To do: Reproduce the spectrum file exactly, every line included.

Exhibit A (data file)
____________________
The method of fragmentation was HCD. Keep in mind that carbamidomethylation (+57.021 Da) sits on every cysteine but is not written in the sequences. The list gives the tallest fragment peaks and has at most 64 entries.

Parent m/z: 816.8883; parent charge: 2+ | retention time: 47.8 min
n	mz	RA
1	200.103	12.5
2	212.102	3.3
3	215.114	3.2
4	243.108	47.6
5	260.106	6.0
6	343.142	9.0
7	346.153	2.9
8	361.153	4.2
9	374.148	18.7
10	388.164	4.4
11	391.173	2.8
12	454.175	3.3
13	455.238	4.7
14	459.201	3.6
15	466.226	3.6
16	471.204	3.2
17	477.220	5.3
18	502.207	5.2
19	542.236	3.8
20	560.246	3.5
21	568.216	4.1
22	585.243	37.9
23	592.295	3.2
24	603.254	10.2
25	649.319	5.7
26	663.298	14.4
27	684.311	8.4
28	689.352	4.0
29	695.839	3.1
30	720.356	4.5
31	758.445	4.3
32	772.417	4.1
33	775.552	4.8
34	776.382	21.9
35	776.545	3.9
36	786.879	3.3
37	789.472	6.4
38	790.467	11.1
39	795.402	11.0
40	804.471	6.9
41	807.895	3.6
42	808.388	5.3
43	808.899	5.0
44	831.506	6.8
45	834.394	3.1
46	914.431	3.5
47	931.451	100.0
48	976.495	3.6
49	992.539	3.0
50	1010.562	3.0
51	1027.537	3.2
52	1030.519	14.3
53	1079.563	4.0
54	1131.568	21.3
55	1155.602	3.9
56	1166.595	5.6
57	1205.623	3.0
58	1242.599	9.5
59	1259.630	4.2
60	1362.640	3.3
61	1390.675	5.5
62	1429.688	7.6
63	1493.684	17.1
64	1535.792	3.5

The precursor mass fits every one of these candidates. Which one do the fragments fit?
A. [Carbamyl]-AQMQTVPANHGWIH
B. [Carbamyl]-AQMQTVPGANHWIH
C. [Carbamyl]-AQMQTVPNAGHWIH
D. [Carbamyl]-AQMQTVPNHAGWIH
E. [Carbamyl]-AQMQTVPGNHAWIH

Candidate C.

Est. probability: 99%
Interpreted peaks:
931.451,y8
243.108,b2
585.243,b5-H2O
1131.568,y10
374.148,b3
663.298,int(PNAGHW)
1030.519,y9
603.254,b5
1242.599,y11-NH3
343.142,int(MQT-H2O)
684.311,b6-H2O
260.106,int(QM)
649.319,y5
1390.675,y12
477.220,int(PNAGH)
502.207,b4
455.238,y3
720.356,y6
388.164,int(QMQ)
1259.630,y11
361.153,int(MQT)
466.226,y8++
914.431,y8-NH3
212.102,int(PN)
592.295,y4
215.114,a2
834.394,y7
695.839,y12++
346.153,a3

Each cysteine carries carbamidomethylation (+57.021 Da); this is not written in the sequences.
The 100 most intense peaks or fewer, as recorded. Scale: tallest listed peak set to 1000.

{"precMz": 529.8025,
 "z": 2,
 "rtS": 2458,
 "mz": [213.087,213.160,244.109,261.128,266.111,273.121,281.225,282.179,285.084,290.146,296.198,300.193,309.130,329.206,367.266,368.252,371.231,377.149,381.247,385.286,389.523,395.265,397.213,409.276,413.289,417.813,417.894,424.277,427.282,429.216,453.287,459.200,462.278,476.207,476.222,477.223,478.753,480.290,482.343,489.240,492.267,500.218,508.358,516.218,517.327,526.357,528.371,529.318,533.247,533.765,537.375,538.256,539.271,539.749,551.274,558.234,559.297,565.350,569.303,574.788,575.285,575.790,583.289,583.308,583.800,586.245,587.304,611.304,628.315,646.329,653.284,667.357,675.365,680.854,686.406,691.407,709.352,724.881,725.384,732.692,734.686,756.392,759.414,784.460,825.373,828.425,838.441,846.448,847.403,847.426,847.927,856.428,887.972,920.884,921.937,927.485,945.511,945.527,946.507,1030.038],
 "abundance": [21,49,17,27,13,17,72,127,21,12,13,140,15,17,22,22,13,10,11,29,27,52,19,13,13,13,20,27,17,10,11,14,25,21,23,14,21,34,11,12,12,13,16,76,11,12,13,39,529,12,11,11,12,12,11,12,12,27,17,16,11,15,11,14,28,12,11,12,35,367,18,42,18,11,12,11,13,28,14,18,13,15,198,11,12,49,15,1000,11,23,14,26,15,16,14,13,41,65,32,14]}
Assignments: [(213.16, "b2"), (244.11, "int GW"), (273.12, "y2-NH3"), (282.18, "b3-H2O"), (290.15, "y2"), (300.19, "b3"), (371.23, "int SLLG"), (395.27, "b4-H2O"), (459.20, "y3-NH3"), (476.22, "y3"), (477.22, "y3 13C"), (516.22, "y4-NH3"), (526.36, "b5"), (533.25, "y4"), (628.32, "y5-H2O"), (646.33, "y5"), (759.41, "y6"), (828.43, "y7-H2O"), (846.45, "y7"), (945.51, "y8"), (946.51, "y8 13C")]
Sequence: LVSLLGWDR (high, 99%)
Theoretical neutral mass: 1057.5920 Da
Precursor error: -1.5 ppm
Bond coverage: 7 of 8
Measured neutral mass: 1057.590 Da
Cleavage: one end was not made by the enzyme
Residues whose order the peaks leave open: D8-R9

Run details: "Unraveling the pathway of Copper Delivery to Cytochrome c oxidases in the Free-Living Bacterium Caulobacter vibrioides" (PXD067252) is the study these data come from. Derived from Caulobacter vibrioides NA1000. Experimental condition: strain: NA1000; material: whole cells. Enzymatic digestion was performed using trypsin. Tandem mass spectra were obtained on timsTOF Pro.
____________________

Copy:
The method of fragmentation was HCD. Keep in mind that carbamidomethylation (+57.021 Da) sits on every cysteine but is not written in the sequences. The list gives the tallest fragment peaks and has at most 64 entries.

Parent m/z: 816.8883; parent charge: 2+ | retention time: 47.8 min
n	mz	RA
1	200.103	12.5
2	212.102	3.3
3	215.114	3.2
4	243.108	47.6
5	260.106	6.0
6	343.142	9.0
7	346.153	2.9
8	361.153	4.2
9	374.148	18.7
10	388.164	4.4
11	391.173	2.8
12	454.175	3.3
13	455.238	4.7
14	459.201	3.6
15	466.226	3.6
16	471.204	3.2
17	477.220	5.3
18	502.207	5.2
19	542.236	3.8
20	560.246	3.5
21	568.216	4.1
22	585.243	37.9
23	592.295	3.2
24	603.254	10.2
25	649.319	5.7
26	663.298	14.4
27	684.311	8.4
28	689.352	4.0
29	695.839	3.1
30	720.356	4.5
31	758.445	4.3
32	772.417	4.1
33	775.552	4.8
34	776.382	21.9
35	776.545	3.9
36	786.879	3.3
37	789.472	6.4
38	790.467	11.1
39	795.402	11.0
40	804.471	6.9
41	807.895	3.6
42	808.388	5.3
43	808.899	5.0
44	831.506	6.8
45	834.394	3.1
46	914.431	3.5
47	931.451	100.0
48	976.495	3.6
49	992.539	3.0
50	1010.562	3.0
51	1027.537	3.2
52	1030.519	14.3
53	1079.563	4.0
54	1131.568	21.3
55	1155.602	3.9
56	1166.595	5.6
57	1205.623	3.0
58	1242.599	9.5
59	1259.630	4.2
60	1362.640	3.3
61	1390.675	5.5
62	1429.688	7.6
63	1493.684	17.1
64	1535.792	3.5

The precursor mass fits every one of these candidates. Which one do the fragments fit?
A. [Carbamyl]-AQMQTVPANHGWIH
B. [Carbamyl]-AQMQTVPGANHWIH
C. [Carbamyl]-AQMQTVPNAGHWIH
D. [Carbamyl]-AQMQTVPNHAGWIH
E. [Carbamyl]-AQMQTVPGNHAWIH

Candidate C.

Est. probability: 99%
Interpreted peaks:
931.451,y8
243.108,b2
585.243,b5-H2O
1131.568,y10
374.148,b3
663.298,int(PNAGHW)
1030.519,y9
603.254,b5
1242.599,y11-NH3
343.142,int(MQT-H2O)
684.311,b6-H2O
260.106,int(QM)
649.319,y5
1390.675,y12
477.220,int(PNAGH)
502.207,b4
455.238,y3
720.356,y6
388.164,int(QMQ)
1259.630,y11
361.153,int(MQT)
466.226,y8++
914.431,y8-NH3
212.102,int(PN)
592.295,y4
215.114,a2
834.394,y7
695.839,y12++
346.153,a3

Each cysteine carries carbamidomethylation (+57.021 Da); this is not written in the sequences.
The 100 most intense peaks or fewer, as recorded. Scale: tallest listed peak set to 1000.

{"precMz": 529.8025,
 "z": 2,
 "rtS": 2458,
 "mz": [213.087,213.160,244.109,261.128,266.111,273.121,281.225,282.179,285.084,290.146,296.198,300.193,309.130,329.206,367.266,368.252,371.231,377.149,381.247,385.286,389.523,395.265,397.213,409.276,413.289,417.813,417.894,424.277,427.282,429.216,453.287,459.200,462.278,476.207,476.222,477.223,478.753,480.290,482.343,489.240,492.267,500.218,508.358,516.218,517.327,526.357,528.371,529.318,533.247,533.765,537.375,538.256,539.271,539.749,551.274,558.234,559.297,565.350,569.303,574.788,575.285,575.790,583.289,583.308,583.800,586.245,587.304,611.304,628.315,646.329,653.284,667.357,675.365,680.854,686.406,691.407,709.352,724.881,725.384,732.692,734.686,756.392,759.414,784.460,825.373,828.425,838.441,846.448,847.403,847.426,847.927,856.428,887.972,920.884,921.937,927.485,945.511,945.527,946.507,1030.038],
 "abundance": [21,49,17,27,13,17,72,127,21,12,13,140,15,17,22,22,13,10,11,29,27,52,19,13,13,13,20,27,17,10,11,14,25,21,23,14,21,34,11,12,12,13,16,76,11,12,13,39,529,12,11,11,12,12,11,12,12,27,17,16,11,15,11,14,28,12,11,12,35,367,18,42,18,11,12,11,13,28,14,18,13,15,198,11,12,49,15,1000,11,23,14,26,15,16,14,13,41,65,32,14]}
Assignments: [(213.16, "b2"), (244.11, "int GW"), (273.12, "y2-NH3"), (282.18, "b3-H2O"), (290.15, "y2"), (300.19, "b3"), (371.23, "int SLLG"), (395.27, "b4-H2O"), (459.20, "y3-NH3"), (476.22, "y3"), (477.22, "y3 13C"), (516.22, "y4-NH3"), (526.36, "b5"), (533.25, "y4"), (628.32, "y5-H2O"), (646.33, "y5"), (759.41, "y6"), (828.43, "y7-H2O"), (846.45, "y7"), (945.51, "y8"), (946.51, "y8 13C")]
Sequence: LVSLLGWDR (high, 99%)
Theoretical neutral mass: 1057.5920 Da
Precursor error: -1.5 ppm
Bond coverage: 7 of 8
Measured neutral mass: 1057.590 Da
Cleavage: one end was not made by the enzyme
Residues whose order the peaks leave open: D8-R9

Run details: "Unraveling the pathway of Copper Delivery to Cytochrome c oxidases in the Free-Living Bacterium Caulobacter vibrioides" (PXD067252) is the study these data come from. Derived from Caulobacter vibrioides NA1000. Experimental condition: strain: NA1000; material: whole cells. Enzymatic digestion was performed using trypsin. Tandem mass spectra were obtained on timsTOF Pro.